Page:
Pima Animal Care Center: saving one animal life at a time

This article has been edited to clarify and correct some facts.

By Mylene Roberts

Mahatma Gandhi once said “The greatness of a nation and its moral progress can be judged by the way its animals are treated.” 

Homeless animals have always and will always be an issue that society faces. There are many people in the world that are making a difference in animals’ lives whether it is working or volunteering at a shelter, adopting an animal or just donating to an animal shelter. 

Nikki Reck, spokeswoman for the Pima Animal Care Center, one of the animal shelters in Tucson, offered information regarding the programs that PACC has, how to volunteer and their process of adopting animals.

According to Reck, the biggest difference between adopting an animal now and before the pandemic occurred is that you now need an appointment to visit the shelter. 

Making an appointment is easy: Simply visit the website and fill out the survey, whether you’re looking for a dog or a cat.

If you’re interested in a certain animal, you have the option to put that on the application. If you do not know which animal you are interested in, you are able to make an appointment and go to the shelter to look at the animals there.

The shelter has fewer dogs present because most are now in care. Dogs in care are still eligible for adoption. You can schedule an appointment to visit them by emailing PACC.foster@pima.gov. PACC still receives 25 to 50 animals every day.

Recently, PACC has had a lot of fosters as well as adoptions. Reck said that while there was a huge interest in fostering/adopting early on in the pandemic, there is still a big need for both today.

This year, the shelter had a massive push to get animals out of the shelter by adopting or fostering. The results were stunning. Over 900 people from this community stepped up and became fosters or adopted, Reck said. 

Because the community came together to help, the shelter and volunteers can provide time with the animals in the shelter as they do not have so many to focus on. They also were able to accept more homeless animals to help them find a forever home. 

Shelters often get a sometimes undeserved reputation of euthanizing a high percentage of their animals. At PACC, Reck said that nine out of 10 pets that enter the shelter leave alive. 

Reck said that there are only two instances where an animal would be euthanized: if the animal is medically suffering and there is nothing the shelter can do or if the animal is deemed too dangerous to place with someone. 

“We have a very high live release rate and we’ve very proud of it,” Reck said. “And we work very hard. So every pet at PACC gets a chance.” 

Reck said that PACC puts a lot of effort into making sure a dog that is getting adopted goes to a home that is a good fit for the animal.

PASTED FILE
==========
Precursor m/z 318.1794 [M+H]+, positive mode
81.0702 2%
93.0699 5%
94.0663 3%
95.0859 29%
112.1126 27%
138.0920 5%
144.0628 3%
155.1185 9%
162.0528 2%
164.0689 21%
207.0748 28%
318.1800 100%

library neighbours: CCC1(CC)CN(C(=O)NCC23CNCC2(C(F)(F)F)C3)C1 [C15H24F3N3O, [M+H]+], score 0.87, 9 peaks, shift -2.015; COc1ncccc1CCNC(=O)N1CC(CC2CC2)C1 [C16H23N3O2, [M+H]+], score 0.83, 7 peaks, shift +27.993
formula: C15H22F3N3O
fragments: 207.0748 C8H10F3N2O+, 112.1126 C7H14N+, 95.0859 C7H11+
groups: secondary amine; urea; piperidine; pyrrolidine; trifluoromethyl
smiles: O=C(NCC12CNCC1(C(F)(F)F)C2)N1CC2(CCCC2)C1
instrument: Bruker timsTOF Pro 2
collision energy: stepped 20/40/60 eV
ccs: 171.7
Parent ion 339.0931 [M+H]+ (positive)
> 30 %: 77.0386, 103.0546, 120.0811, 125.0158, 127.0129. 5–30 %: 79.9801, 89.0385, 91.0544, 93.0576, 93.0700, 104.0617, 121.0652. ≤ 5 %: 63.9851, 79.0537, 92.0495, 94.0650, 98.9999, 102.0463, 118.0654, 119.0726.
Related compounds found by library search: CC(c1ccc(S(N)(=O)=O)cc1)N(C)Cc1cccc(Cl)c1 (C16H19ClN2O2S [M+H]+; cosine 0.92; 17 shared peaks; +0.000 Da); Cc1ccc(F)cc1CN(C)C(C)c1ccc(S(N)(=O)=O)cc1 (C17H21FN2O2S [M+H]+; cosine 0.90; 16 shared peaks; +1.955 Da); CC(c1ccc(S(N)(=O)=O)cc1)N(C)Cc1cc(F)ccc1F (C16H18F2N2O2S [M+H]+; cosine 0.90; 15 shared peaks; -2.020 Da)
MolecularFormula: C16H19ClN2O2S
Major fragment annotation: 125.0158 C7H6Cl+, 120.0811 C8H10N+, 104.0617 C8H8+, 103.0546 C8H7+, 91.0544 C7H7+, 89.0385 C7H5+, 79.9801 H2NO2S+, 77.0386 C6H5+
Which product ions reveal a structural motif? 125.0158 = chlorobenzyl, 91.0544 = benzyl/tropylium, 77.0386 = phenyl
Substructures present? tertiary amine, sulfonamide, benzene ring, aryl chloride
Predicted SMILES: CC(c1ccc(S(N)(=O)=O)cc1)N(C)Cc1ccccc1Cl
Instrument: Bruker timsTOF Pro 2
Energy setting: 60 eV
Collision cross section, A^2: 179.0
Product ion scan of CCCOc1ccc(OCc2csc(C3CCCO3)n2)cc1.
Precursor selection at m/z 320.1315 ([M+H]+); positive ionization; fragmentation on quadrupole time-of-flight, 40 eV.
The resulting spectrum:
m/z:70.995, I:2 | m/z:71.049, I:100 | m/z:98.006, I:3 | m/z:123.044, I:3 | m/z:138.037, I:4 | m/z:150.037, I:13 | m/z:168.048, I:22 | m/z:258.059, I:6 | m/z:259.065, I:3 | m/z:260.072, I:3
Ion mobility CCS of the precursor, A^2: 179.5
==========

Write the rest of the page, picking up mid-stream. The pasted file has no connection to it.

Studies and anecdotal evidence show that foster homes are better for animals than remaining in a shelter. Foster animals tend to present better to the possible adopter. You can see their personalities better.

Even through the pandemic, volunteers have never stopped coming. Reck said that PACC is slowly starting the process of approving new volunteers. You also can volunteer with specific types of animals, although the shelter encourages training on every type of situation that may occur. 

Some people volunteer just to help with the vast amounts of paperwork. Volunteers can help run playgroups for the dogs or socialize the cats. 

However, volunteers are needed most in the clinic or admissions because both are mentally and physically overwhelming. In admissions, you see people come that need to surrender their pet. PACC will try to work with the owner, whether it is just temporary housing needed or a fencing issue. PACC will do as much as it can to help owners keep their pets. 

There also are numerous ways to donate to the shelter. Even following PACC on social media and resharing a post could help spread the word about PACC. There is a donation bin outside of the gate at the shelter. That means if you have anything to donate to the shelter, such as food or potty pads, you can leave them in the donation bin at any time. 

FriendsofPACC.org is another way to donate. It has an Amazon wish list on the website for the supplies that are needed at the shelter. There also is the opportunity to make a financial donation. by filling out the form on the website. You even can choose which program you want your donation to go toward. Most people who donate usually choose the “greatest need.”

Reck offered tips on what to do if someone sees a stray animal. She said that most strays that are seen only live a few doors down from where they are found. If you can get the dog, first try knocking on doors. 

If a stray comes to the shelter with no collar or microchip and no license, state law says that they go up for adoption in only three days. If the animal has any sort of identification, it becomes five days before it goes up for adoption. 

Unfortunately, if the owners come to the shelter and the animal already has been adopted, legally the new owners do not have to give the animal back to the old owners.

This is why Reck stressed the importance of microchipping your pets and making sure that there’s a working phone number attached to it. This can be easily done at freepetchipregistry.com/.

There are different emergency situations that PACC is able to help with, such as if you see a stray and it’s medically suffering, PACC will send someone out to pick up the dog. 

Also, if you see a stray that does not seem friendly, PACC also will send someone out. Reck said that PACC receives 30 to 70 calls a day. 

From Monday to Friday, the shelter is open from noon to 7pm, while on weekends they’re open from 10am to 5pm.”We have those hours to try and help folks who work 9-5 jobs be able to come in more often,” Reck said.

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